WASHINGTON - This week the Democratic presidential hopefuls will meet in Detroit for their second set of debates. Next summer the party will hold its nominating convention in Milwaukee. And this spring Democratic front-runner Joe Biden officially kicked off his campaign in Philadelphia.
Notice a pattern? Early indications are that the 2020 presidential campaign is going to be logging a lot of frequent flyer miles in and out of the Industrial Midwest and there’s a good reason for that. Those three states, Michigan, Pennsylvania and Wisconsin, look like they will hold the keys to the White House. All were close in 2016 and President Trump’s narrow wins there carried him over the finish line.
Together those three states hold 46 electoral votes and without them, Trump would not be in the Oval Office.
Trump captured 304 electoral votes in 2016, well over the 270 needed to win, but without these three states in the Industrial Midwest, he would have come up short. The blow was even bigger for Democrats because their presidential candidate had won all three states in every election going back to 1992.
Trump’s campaign was impressive in the way it blew apart the “big blue wall’ the Democrats had built around the Great Lakes. But the margins in Trump wins were razor-thin, a mere 78,000 votes combined in the three states. He didn’t win any of them by even a single percentage point.
In Michigan, the margin was about 11,000 votes or .22 percentage points. In Pennsylvania, it was 44,000 votes and .71 points. And in Wisconsin, it was about 23,000 votes and .77 points.
Those are remarkably close votes and that’s one reason why the states are such focus for 2020. Democrats think those states can be flipped back to their side.
When you look at the 2016 vote totals in those states compared to 2012, a pattern emerges that has to make Democrats groan. In all three states, the big urban counties that produce big margins for Democrats (25 points or more), did not keep up with the voting pattern in the rest of the state.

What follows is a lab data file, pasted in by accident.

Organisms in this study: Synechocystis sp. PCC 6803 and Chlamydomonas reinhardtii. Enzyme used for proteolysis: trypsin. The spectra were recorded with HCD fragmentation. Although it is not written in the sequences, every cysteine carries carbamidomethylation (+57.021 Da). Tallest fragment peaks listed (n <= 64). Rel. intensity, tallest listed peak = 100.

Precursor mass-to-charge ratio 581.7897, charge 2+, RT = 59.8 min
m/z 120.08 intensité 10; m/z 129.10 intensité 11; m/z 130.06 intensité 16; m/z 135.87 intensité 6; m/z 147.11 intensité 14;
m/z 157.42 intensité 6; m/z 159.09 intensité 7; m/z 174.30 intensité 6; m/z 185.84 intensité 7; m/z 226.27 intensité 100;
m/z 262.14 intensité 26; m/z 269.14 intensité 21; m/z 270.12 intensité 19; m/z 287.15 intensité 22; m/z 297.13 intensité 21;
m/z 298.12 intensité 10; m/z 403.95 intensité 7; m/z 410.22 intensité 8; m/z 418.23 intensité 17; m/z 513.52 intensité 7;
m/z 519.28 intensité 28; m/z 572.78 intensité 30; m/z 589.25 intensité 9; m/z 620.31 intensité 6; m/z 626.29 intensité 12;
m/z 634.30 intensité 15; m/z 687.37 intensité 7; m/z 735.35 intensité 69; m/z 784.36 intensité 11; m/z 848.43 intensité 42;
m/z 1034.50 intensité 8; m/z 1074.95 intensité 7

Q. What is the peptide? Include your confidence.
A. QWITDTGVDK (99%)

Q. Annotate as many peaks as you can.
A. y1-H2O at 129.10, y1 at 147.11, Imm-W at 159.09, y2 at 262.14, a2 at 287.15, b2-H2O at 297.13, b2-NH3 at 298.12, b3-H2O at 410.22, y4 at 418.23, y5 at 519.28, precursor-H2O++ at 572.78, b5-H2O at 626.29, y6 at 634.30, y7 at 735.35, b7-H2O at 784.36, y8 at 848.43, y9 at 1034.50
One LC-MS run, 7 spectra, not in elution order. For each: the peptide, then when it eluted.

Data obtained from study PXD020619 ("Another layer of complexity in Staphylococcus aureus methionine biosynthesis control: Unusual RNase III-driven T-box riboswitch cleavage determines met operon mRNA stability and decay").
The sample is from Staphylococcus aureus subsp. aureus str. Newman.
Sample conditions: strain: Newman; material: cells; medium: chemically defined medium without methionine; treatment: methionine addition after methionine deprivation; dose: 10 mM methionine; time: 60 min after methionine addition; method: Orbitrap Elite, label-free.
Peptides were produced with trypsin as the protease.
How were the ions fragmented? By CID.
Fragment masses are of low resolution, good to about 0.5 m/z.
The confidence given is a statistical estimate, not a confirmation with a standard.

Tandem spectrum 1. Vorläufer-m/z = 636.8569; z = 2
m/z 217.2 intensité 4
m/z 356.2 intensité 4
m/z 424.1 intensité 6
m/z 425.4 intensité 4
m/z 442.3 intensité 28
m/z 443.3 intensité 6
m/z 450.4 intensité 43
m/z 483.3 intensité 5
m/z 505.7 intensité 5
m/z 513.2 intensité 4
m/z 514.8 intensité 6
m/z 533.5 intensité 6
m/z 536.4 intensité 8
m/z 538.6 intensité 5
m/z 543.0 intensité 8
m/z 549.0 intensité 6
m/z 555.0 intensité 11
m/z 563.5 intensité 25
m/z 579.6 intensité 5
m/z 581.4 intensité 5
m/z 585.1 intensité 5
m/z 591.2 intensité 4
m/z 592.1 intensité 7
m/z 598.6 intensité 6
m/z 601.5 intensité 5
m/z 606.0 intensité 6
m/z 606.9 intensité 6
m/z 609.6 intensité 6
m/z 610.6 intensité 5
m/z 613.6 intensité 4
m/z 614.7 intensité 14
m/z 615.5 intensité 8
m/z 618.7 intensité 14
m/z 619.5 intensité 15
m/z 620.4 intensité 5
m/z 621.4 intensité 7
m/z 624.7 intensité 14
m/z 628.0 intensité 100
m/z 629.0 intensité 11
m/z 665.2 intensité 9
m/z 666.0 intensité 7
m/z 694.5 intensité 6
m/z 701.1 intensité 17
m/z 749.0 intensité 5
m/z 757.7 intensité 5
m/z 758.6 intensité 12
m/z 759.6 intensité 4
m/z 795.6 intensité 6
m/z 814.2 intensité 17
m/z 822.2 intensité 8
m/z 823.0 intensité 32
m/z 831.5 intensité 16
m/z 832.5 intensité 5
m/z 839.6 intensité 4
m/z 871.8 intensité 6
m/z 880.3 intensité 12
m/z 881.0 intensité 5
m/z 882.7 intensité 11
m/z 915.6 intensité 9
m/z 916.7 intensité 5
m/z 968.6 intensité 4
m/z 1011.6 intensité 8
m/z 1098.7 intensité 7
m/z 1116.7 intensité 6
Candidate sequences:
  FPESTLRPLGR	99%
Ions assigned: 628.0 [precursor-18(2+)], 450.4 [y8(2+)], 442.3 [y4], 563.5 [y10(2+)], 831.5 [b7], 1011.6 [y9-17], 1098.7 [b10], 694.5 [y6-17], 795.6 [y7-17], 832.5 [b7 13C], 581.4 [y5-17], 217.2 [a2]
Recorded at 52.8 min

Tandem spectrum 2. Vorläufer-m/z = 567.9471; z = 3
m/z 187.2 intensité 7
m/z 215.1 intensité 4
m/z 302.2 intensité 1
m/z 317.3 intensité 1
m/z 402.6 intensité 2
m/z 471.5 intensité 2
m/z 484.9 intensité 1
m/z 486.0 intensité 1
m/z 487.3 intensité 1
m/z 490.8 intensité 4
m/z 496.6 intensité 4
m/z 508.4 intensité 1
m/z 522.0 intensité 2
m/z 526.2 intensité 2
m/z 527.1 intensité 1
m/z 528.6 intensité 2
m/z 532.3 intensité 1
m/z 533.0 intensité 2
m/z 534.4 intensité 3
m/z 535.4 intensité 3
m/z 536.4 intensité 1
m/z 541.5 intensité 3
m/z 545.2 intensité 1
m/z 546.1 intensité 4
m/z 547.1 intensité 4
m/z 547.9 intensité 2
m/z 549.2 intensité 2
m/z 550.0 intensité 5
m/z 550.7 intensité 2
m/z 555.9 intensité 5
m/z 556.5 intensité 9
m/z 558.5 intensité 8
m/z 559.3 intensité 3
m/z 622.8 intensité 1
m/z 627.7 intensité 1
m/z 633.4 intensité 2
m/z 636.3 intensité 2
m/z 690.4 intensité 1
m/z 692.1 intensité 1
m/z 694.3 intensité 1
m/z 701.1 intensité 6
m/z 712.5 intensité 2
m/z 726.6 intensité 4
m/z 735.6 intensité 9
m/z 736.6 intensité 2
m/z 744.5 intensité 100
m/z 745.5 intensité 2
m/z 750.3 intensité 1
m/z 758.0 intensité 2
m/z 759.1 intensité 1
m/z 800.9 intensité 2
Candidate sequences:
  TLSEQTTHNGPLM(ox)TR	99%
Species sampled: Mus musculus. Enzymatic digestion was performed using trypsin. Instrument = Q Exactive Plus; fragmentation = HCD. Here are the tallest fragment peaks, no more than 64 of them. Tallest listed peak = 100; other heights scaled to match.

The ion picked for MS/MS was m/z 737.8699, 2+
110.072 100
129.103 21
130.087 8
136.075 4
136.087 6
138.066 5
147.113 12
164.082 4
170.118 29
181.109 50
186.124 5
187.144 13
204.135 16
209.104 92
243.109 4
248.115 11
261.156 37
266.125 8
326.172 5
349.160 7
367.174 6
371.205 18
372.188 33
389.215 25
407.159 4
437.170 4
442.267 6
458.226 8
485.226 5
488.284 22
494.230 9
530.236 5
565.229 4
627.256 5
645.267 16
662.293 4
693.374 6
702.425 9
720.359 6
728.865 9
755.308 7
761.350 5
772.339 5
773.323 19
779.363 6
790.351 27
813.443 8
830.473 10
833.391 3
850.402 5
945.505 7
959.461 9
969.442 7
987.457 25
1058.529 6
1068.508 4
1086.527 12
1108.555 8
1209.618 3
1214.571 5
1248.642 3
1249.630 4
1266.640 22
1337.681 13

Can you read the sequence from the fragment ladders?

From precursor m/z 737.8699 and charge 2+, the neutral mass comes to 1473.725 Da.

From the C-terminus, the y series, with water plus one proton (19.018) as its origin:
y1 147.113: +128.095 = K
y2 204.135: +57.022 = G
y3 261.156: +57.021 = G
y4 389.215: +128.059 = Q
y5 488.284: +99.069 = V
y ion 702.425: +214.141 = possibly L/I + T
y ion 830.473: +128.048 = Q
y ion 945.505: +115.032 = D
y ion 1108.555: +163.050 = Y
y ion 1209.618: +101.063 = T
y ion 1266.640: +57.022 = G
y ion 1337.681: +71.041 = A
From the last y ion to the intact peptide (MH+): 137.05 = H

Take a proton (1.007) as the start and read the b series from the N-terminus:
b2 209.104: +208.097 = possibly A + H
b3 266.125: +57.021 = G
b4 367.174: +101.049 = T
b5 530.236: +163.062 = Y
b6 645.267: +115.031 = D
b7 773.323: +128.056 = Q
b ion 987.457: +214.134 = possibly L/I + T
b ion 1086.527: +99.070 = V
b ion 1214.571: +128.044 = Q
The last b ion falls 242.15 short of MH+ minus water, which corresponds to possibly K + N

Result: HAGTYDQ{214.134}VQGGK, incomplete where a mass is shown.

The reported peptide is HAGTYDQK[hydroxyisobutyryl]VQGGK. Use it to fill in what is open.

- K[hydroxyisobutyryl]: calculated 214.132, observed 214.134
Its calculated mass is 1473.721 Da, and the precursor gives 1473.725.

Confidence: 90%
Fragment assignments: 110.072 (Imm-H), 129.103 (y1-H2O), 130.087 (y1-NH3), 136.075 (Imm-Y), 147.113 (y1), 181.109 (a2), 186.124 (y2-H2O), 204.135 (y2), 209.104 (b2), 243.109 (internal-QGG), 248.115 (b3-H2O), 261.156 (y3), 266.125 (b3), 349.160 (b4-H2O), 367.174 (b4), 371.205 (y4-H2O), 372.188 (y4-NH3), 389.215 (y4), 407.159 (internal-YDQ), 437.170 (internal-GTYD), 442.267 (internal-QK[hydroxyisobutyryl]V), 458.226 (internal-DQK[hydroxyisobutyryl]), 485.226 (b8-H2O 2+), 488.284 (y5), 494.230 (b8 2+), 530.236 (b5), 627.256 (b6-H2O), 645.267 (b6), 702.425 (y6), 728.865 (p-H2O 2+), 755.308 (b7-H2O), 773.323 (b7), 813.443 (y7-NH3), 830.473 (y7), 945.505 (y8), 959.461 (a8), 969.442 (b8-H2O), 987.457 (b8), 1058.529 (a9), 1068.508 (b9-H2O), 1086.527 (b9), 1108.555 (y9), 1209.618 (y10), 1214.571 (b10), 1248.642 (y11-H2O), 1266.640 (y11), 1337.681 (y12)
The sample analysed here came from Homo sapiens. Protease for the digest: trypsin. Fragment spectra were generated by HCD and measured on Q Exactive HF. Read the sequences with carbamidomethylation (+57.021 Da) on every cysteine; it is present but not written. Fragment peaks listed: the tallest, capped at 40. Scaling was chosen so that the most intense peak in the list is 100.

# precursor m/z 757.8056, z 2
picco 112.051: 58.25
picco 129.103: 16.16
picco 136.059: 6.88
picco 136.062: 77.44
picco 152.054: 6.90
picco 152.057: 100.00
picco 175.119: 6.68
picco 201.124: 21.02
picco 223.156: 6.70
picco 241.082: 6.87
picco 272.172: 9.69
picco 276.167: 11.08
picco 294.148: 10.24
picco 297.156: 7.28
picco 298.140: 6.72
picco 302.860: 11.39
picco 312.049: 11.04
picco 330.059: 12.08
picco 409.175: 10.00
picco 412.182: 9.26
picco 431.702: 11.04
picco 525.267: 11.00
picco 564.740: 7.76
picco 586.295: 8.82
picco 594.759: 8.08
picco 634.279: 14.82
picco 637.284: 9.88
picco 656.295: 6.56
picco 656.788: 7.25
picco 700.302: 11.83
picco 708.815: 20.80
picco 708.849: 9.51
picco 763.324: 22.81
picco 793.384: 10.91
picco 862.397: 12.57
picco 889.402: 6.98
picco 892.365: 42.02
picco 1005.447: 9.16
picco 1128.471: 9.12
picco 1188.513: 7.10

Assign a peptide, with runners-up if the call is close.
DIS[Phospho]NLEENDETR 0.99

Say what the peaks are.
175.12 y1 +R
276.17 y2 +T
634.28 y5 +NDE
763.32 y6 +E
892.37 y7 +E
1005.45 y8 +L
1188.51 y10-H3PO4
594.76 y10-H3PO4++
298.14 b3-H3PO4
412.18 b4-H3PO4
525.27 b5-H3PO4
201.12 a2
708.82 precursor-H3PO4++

In Michigan, Wayne County, the home of Detroit, produced 4 percent fewer votes in 2016 than it did in 2012, but the rest of the state produced 3 percent more votes. In Pennsylvania, Philadelphia produced 3 percent more votes in 2016 than it did in 2012, but the rest of the state produced 8 percent more votes. And in Wisconsin, Milwaukee produced 12 percent fewer votes in 2016 than it did in 2012, while rest of the state saw a much smaller decline, only 2 points.
Some Democrats look at those numbers and see the answer to their “blue wall” problem. Just drive up the vote from those counties from their voters and the states will fall into their column, particularly in Michigan and Wisconsin. The vote from Wayne dropped by 33,000 and Hillary Clinton only lost Michigan by about 11,000. In Milwaukee, the vote dropped by a massive 51,000 votes and Clinton lost the state by 23,000 votes.
Of course, that’s a somewhat simplistic answer. Turnout equations can be complicated. Driving up the vote in just one place usually isn’t easy.
And remember the Trump campaign knows these numbers as well. You can rest assured that they will be working to drive up the margins in their strongholds in those states – blue-collar suburbs and rural areas.
But all of that only proves the general point. Get used to lots of rallies with datelines like Oshkosh, Reading and Kalamazoo. There are battleground states in every election. But as of July 2019, the road to the White House goes through straight through the Industrial Midwest.